Margaret Bashaar

Margaret Bashaar (Poetry) | Pittsburgh, PA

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Margaret Bashaar is a poet, performer, and editor living in Pittsburgh, Pennsylvania. Her first book, Stationed Near the Gateway, was released by Sundress Publications in 2015. She’s had three chapbooks published, Rungs, which was written with Laurens Eggert-Crowe (Grey Book Press, 2015), Barefoot and Listening (Tilt Press, 2009) and Letters from Room 27 of the Grand Midway Hotel (Blood Pudding Press, 2011). Her chapbook Some Other Stupid Fruit is forthcoming from Agape Editions. Her poetry has also appeared in a variety of publications including the anthology Time You Let Me In: 25 Poets Under 25 which was edited by Naomi Shihab Nye, and journals such as Caketrain, The Southeast Review, New South, RHINO, The Pedestal Magazine, and Copper Nickel. She currently co-organizes the annual event FREE POEMS with Rachael Deacon. She helped found the TypewriterGirls Poetry Cabaret, and was a founding editor of Weave Magazine. In 2011 she started the poetry chapbook micropress Hyacinth Girl Press, which is currently in its sixth year of publishing.


Stationed Near the Gateway (Sundress Publications, 2015). Poetry.


  • Some Other Stupid Fruit (Agape Editions, 2016). [forthcoming]. Poetry.
  • Rungs (Grey Books Press, 2015). Co-author with Laurens Eggert-Crowe. Poetry.
  • Letters from Room 27 of the Grand Midway Hotel (Blood Pudding Press, 2011). Poetry.
  • Barefoot and Listening (Tilt Press, 2009). Poetry.

Blurbs, Press & Reviews

Some souls spin like maple seeds. Some books are as haunted as a hotel. “I have found the right magic for this,” declares the opening poem, “and for speaking to the dead without fear.” Each page of Stationed Near the Gateway turns over like a tarot card, introducing us to its cast: Mary and Claire, Percy, the Proprietor, the Monster, the Doctor, the Demon Hunter. Margaret Bashaar’s gift is in making each character’s desire feel at once elusive and revelatory. Her lyric lines show how even a bruise, in developing, exhibits strange beauty. Humans are “full of torn up stamen, / petals chewed to pulp.” But we are not without humor, as when the Doctor resolves, “So I cut open ramen packets with an axe / and call myself a Viking….In every dream, my spirit animal is myself.” I love the grit and resilience of these poems which–for all their commitment to memory–are really about moving on.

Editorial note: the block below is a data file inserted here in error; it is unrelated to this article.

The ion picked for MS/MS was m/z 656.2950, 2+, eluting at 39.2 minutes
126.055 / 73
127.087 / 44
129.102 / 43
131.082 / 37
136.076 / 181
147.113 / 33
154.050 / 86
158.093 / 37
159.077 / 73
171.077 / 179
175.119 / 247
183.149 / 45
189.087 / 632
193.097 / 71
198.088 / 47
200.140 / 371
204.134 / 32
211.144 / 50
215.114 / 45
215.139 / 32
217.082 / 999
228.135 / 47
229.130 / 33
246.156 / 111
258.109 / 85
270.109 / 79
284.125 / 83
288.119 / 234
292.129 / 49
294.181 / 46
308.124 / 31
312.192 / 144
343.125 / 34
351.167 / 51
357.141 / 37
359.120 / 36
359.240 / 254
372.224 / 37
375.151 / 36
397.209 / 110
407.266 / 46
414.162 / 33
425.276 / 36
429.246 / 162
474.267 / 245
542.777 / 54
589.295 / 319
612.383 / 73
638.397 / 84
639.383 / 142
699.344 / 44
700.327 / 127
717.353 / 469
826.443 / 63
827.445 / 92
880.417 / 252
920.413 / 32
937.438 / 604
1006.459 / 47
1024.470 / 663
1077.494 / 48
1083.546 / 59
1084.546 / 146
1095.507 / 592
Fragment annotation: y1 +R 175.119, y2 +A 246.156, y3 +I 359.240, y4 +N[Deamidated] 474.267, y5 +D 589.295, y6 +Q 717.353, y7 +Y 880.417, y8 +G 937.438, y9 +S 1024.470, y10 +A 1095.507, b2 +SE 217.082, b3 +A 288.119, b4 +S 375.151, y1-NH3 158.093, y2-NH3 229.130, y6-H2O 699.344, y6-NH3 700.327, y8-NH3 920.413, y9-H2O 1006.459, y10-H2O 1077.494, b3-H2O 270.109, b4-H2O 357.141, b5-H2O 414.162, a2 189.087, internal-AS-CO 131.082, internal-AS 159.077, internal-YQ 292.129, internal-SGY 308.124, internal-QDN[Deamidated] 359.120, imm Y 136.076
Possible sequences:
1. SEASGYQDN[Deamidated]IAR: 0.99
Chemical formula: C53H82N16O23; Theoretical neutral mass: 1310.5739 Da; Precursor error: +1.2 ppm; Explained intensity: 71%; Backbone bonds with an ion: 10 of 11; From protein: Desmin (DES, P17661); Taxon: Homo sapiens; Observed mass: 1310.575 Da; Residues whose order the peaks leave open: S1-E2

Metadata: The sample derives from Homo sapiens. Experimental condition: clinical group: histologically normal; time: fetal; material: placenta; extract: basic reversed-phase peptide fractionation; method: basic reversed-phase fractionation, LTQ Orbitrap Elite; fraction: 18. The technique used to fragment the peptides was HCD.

—Sandra Beasley, author of I Was the Jukebox

“What fascinates me about this collection and why you should pick it up are two things. There is the voice and writing of Margaret riding that razor line describing the world in three parts: the way we want it, the way it really is, and then what the omniscient say it is. But then there is the concept of the book itself. It is built like a haunted room of an old hotel.”
—Review of Letters from Room 27 of the Grand Midway Hotel by Chris Bowen (Burning River blog, 12/6/2011)

“At first glance Margaret Bashaar’s poetry might seem like the self-obsessed angst that bleeds from the misunderstood hearts of so many twenty-something writers. There’s a lot of imagery pertaining to a need to be heard, a mouth full of needles, a mouth full of seeds – the typical unconscious yearnings of the poet. But read on, read further, and you realize there are messages here, secrets to prize from a stubborn clam “when she is soggy and her mouth is caving in.” Not only this, but the writing is good. It’s better than good, it’s gritty, it’s clever and it’s exhilarating at times.”
—Review of Letters from Room 27 of the Grand Midway Hotel by Rachel Kendall (ISMs Press blog, 4/3/2012)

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